Southside Senator Bill Stanley, R-Moneta, did explore, along with Northern Neck Senator Richard Stuart, R-Westmoreland,concerns about “double charging” and “giving people their money back” as they questioned Dominion lobbyists Jack Rust and Bill Murray.
Saslaw, a Democrat, interjected about Rust’s integrity based on his many years of working with Rust, a former Republican delegate from Fairfax. When he gave you an answer, “You can take it to the bank.”
In the end, four Senators, all Republican, would vote against the bill — Newman, Stanley, Stuart, and Dick Black of Loudoun — but the real drama occurred following the internal, yet public, committee deliberations.
Chairman Wagner asked for those who were supporting and then those opposing the bill to come forward with their intentions.
First up was the Secretary of Natural Resources Matt Strickler stating the support of the Governor. That Natural Resources was the Governor’s representative and not Commerce and Trade or Legislative Counsel was quite telling. Strickler was followed by the League of Conservation Voters’ Mike Town who expressed the support of LCV, a major Northam supporter in the 2017 campaign. Next came, Natural Resources Defense Council, Apex Clean Energy and the Virginia Energy Efficiency Council, followed by Orsted, a Danish offshore wind company which also supported the bill.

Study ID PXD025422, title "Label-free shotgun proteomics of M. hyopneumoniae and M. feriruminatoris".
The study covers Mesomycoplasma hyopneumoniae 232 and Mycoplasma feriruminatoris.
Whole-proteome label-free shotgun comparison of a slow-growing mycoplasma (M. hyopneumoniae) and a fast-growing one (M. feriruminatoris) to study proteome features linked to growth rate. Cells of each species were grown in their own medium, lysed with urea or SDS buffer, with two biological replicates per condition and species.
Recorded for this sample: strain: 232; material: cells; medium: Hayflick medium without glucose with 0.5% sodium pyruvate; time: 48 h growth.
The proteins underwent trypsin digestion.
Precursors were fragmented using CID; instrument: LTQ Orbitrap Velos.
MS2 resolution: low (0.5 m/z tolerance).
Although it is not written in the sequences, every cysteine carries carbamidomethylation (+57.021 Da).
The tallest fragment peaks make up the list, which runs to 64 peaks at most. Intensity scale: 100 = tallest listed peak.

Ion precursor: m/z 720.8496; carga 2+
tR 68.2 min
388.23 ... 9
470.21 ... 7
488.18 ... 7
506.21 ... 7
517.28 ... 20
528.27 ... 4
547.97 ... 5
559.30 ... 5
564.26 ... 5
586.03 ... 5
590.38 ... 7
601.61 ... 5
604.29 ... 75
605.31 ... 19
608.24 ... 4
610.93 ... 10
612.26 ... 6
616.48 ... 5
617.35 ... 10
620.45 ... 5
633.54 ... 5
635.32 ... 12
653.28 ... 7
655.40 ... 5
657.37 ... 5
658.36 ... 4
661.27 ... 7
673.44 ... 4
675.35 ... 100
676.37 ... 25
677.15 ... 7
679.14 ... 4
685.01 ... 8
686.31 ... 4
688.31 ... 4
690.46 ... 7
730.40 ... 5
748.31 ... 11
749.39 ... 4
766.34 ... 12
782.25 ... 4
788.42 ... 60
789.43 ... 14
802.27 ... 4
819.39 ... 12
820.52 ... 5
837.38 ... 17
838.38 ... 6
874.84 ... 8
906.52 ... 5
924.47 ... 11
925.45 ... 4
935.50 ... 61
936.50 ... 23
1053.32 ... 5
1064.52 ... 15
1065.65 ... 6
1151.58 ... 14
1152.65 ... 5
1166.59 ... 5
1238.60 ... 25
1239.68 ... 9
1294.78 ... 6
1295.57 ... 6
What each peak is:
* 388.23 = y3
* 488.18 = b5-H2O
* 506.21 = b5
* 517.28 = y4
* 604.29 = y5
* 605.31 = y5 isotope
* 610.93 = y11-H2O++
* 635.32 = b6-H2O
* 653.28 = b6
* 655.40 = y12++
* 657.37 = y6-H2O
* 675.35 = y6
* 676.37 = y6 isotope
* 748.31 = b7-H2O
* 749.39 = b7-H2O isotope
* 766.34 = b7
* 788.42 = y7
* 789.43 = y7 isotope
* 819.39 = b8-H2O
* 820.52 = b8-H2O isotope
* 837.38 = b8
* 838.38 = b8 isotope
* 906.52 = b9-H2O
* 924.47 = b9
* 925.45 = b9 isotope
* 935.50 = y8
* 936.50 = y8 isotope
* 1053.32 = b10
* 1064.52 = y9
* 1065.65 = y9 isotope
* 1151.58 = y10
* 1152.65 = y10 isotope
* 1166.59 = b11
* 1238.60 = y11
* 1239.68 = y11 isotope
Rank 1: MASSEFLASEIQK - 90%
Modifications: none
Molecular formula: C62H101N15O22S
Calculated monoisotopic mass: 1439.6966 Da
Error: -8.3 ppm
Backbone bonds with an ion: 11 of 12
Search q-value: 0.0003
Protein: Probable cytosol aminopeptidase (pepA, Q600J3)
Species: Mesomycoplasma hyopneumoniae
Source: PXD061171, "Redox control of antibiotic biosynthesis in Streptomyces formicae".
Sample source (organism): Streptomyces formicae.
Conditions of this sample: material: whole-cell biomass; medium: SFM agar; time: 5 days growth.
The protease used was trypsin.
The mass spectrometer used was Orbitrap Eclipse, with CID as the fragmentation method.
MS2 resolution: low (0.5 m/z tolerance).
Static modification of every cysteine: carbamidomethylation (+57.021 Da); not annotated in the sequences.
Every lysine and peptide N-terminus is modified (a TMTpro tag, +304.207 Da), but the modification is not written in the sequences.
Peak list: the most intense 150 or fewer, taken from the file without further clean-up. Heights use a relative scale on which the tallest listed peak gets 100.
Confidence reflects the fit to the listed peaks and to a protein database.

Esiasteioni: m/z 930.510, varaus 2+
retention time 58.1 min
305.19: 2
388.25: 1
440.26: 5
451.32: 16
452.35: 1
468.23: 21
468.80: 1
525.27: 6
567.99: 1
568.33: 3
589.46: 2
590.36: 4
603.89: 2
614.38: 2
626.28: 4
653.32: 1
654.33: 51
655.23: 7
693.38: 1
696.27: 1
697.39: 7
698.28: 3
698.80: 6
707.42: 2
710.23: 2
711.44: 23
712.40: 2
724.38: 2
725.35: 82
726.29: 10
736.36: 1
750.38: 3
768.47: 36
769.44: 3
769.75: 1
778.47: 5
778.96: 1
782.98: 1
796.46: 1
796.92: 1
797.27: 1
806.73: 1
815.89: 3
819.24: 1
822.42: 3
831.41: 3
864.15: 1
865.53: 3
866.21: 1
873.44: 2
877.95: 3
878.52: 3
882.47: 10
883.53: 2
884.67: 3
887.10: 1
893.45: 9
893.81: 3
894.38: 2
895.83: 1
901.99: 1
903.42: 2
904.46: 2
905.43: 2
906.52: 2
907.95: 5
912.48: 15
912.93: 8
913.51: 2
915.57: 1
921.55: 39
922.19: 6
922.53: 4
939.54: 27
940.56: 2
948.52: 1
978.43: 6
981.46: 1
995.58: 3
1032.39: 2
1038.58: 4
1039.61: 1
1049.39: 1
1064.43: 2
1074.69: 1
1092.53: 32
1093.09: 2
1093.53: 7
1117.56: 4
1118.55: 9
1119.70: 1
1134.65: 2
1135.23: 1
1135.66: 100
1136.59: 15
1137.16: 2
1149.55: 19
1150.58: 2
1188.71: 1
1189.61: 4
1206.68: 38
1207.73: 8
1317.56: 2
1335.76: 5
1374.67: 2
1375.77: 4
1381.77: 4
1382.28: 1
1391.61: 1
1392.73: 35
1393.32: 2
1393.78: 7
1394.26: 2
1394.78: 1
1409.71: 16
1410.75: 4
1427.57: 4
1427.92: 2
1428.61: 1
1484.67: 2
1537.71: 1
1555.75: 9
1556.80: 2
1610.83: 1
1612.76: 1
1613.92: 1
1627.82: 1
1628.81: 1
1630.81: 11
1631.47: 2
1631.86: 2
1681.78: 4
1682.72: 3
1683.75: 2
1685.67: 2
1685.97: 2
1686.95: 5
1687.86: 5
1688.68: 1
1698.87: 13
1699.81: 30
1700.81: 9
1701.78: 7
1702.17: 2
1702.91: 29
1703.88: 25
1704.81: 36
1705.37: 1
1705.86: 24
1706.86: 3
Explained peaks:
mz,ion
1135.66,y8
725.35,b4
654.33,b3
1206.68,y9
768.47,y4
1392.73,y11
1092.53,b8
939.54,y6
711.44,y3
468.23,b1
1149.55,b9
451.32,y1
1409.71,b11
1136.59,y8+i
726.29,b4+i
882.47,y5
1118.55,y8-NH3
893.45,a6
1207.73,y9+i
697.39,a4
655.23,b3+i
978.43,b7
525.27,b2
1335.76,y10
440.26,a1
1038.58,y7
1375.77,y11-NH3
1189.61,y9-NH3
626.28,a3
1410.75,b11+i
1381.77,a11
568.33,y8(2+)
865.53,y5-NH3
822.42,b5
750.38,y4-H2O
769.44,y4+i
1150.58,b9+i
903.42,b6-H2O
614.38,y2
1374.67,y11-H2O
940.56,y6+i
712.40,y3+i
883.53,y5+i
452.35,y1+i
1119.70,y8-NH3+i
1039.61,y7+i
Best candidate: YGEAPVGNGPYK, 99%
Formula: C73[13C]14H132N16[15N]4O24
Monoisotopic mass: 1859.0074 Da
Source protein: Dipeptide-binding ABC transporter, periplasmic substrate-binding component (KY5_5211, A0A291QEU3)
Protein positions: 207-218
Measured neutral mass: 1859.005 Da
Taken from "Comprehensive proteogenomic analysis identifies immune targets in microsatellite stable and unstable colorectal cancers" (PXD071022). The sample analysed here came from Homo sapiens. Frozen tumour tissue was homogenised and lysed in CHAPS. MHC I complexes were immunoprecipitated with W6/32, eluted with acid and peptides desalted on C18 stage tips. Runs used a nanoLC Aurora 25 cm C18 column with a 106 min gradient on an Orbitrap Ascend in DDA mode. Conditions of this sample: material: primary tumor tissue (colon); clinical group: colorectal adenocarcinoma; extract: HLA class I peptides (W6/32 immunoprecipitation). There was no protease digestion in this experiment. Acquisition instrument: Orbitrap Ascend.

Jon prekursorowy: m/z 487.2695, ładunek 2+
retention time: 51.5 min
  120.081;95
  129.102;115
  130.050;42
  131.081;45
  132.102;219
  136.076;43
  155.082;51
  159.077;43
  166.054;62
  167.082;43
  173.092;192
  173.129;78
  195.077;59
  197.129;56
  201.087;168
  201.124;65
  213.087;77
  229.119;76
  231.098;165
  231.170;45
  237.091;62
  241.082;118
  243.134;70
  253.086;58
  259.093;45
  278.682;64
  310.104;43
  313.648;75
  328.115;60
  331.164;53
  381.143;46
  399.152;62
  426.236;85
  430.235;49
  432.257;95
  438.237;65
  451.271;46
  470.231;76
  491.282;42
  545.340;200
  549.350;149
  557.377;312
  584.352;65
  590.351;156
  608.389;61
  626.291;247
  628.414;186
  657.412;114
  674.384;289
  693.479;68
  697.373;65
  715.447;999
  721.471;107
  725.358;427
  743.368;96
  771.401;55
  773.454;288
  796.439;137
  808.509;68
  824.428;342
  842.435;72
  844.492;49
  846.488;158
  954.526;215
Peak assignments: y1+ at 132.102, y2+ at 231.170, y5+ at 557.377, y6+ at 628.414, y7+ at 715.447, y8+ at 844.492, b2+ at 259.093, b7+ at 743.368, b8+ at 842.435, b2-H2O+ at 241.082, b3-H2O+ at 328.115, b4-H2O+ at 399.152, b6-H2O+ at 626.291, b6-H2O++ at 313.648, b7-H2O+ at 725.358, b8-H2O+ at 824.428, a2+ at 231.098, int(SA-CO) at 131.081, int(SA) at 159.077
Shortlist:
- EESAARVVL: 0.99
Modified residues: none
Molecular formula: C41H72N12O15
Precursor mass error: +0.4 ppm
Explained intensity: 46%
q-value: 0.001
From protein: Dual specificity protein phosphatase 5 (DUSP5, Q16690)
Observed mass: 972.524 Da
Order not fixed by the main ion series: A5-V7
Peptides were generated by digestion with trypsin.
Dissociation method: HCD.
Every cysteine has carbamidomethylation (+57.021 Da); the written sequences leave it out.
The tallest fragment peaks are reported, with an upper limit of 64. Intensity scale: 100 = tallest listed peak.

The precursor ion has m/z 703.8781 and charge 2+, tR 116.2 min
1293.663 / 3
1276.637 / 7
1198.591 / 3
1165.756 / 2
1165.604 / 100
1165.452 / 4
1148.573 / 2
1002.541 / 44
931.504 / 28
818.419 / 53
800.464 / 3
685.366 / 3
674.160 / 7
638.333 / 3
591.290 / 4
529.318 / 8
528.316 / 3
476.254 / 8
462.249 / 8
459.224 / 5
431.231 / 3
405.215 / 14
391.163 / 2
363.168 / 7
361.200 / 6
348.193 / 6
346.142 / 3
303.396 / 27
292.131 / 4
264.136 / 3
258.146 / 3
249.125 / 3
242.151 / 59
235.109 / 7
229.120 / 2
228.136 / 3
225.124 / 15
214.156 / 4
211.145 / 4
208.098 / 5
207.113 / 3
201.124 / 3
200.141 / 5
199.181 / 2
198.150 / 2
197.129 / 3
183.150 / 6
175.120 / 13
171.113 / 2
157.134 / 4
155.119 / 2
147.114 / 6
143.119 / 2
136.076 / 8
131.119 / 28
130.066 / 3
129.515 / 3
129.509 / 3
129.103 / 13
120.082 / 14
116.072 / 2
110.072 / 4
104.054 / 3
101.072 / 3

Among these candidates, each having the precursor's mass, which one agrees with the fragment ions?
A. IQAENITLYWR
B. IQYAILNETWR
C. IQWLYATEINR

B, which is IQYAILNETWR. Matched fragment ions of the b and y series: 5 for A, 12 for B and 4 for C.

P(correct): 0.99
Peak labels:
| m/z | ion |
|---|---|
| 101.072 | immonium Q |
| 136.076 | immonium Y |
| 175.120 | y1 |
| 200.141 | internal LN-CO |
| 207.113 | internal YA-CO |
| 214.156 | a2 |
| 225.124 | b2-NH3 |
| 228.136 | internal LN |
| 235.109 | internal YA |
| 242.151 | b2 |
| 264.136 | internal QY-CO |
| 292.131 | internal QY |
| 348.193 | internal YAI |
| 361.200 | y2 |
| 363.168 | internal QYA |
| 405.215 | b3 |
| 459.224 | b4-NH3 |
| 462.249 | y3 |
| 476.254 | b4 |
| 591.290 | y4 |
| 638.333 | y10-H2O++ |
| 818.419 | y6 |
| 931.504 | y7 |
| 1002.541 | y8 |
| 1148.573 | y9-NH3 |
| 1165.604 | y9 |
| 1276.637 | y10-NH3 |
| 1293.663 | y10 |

Then the business community followed with the Virginia Manufacturers, Washington Gas, Northern Virginia Tech Council, the Virginia Chamber of Commerce, Conservatives for Clean Energy, Virginia Offshore Wind, Appalachian Power and Dominion also voiced their public support for the bill.
Seems like a broad based compromise at this point since the Governor, major environmental groups, and many business organizations were supporting the bill, right? Right.
And then Attorney General Mark Herring, through his consumer protection division stated its opposition to the bill along with the Sierra Club, Appalachian Voices, Chesapeake Climate Action Network, and representatives of large industrial users.
This was followed by the stunning “neutral” position of the Virginia Poverty Law Center.
On one side, the Governor, the Speaker, Senators Saslaw and Wagner, many leading business groups and key environmental groups. On the other side, the Attorney General, from the same party as the Governor and who is thought to be eyeing a run for governor in 2021, further-to-the-left environmental groups, large industrials, and four Republican state senators.
Extraordinary divisions are being exposed while new possible alliances are becoming possible.
Recalling last week’s email quote from Napoleon: “There is no destiny, only politics.”
So far, it looks like the new leaders in Virginia – Governor Ralph Northam and House Speaker Kirk Cox are proving quite capable in navigating politics.
2018 could be the year of the conscious return to The Virginia Way of governing.
The House Committee on Commerce and Labor will take up its version of the bill on Thursday afternoon.
Chris Saxman is executive director of the Virginia Foundation for Research and Economic Education. This commentary was originally published as an email missive.There are currently no comments highlighted.